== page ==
The two hour lessons were a bit more challenging. People on these had already completed the hour long taster session and were ready to start turning. I learnt that there are many ways to teach the plough turn (wedge to my North American readers, widge to the Kiwis). Many tricks are used by instructors to encourage turning, some of them by the Book, most not, some imaginative and innovative and some invented on the spot to help a particular struggling client. The big difference as an instructor was that the customers taking these lessons had differing abilities and expectations depending on their previous experience. This surprised me given that their previous experience was only supposed to have been an hour, but some had learnt quickly in that hour, some had been taught by different instructors with different approaches (not better or worse, just different), some had skied the day before, others weeks earlier, some were more advanced but felt they should start again after a break. Some were at similar levels but had learnt different ways of doing things. This is something I have found throughout my career - the closer the class is to being complete beginners the more it is possible to follow a script, but the more advanced they are the more the lesson has to be adapted on the spot to cater for the individuals in the group. Even in lesson two I was beginning to understand this.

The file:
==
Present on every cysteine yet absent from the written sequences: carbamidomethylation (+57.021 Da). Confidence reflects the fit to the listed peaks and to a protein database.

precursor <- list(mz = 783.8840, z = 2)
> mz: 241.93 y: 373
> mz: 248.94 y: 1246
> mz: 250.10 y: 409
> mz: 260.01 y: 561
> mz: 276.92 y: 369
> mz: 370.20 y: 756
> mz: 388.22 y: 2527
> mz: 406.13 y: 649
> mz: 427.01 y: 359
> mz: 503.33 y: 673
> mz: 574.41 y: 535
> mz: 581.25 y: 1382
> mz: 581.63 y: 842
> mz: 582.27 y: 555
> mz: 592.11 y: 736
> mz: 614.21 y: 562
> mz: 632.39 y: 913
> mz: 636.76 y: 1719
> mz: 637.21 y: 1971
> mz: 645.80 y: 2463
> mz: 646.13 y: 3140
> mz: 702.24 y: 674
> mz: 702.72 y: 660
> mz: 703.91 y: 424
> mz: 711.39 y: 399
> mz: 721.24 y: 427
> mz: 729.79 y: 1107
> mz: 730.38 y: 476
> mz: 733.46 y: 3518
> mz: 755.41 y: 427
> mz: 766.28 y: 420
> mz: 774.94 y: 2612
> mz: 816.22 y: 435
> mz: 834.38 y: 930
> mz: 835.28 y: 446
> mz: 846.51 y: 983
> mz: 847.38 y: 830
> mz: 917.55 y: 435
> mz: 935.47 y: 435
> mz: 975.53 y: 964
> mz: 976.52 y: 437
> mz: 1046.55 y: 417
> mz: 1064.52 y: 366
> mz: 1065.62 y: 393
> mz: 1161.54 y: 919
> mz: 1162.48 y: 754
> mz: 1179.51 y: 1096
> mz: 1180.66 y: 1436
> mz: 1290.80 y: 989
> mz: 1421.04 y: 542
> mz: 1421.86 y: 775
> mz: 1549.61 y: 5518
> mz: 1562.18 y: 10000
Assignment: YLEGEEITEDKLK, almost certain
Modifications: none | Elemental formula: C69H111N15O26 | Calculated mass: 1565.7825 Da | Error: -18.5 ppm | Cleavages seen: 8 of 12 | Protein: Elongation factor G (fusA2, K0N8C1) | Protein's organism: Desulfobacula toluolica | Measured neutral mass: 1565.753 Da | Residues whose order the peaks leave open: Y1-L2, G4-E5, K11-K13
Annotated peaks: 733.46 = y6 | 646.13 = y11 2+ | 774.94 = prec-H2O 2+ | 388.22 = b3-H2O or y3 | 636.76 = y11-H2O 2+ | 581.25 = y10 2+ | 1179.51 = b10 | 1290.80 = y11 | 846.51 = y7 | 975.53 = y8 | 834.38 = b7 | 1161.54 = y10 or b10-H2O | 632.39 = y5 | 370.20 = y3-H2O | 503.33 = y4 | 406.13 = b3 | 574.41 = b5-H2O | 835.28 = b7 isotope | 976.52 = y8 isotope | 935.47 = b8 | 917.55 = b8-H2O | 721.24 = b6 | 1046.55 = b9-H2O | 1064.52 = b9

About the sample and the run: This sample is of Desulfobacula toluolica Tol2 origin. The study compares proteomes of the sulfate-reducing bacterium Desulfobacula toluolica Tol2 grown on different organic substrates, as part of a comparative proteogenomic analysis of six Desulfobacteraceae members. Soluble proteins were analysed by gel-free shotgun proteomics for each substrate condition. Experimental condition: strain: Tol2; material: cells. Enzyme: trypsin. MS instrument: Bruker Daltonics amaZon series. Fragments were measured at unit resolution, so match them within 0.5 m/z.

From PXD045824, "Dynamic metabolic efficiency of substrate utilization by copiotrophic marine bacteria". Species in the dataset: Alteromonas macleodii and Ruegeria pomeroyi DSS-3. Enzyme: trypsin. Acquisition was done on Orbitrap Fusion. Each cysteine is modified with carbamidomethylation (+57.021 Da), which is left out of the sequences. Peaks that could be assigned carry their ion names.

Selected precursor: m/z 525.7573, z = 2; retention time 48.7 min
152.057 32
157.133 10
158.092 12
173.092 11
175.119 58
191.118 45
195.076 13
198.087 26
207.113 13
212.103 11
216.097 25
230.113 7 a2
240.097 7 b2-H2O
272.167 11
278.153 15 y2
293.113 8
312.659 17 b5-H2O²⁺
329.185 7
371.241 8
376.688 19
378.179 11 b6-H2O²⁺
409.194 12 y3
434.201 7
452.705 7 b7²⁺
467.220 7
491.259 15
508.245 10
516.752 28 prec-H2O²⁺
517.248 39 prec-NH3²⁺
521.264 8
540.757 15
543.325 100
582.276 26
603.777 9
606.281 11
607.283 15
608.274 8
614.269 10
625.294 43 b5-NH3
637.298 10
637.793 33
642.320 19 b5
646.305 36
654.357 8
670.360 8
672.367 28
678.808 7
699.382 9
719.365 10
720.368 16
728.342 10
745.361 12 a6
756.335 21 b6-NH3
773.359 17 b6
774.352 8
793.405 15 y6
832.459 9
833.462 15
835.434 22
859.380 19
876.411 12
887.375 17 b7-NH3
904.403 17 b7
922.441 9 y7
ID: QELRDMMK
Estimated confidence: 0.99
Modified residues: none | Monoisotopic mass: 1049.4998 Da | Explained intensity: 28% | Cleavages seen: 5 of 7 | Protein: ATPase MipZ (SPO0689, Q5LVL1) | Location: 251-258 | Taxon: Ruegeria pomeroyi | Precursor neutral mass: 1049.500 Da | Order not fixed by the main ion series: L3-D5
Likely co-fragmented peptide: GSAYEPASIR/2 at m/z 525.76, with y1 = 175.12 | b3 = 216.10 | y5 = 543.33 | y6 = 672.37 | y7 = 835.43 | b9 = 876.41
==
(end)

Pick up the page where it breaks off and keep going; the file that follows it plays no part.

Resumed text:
As I was allowed to take more responsibility for delivering the lessons I was shadowing I found to my surprise that I was not just enjoying myself. I was getting a real buzz out of people's achievements in my lessons. The first time somebody managed to turn, or when they finished the class with a big grin on their face I felt a deep satisfaction to have been part of that process. Those hours learning my trade on the plastic matting at Rossendale gave me the first insight into how much I was going to love (and need) this career. If I am completely honest, up until that point a large part of my motivation had been a simple case of wanting to ski more and to live and work in the mountains. From this point on I began to realise that I loved ski teaching as much as skiing itself, and I do feel privileged to have spent my career doing what I love doing.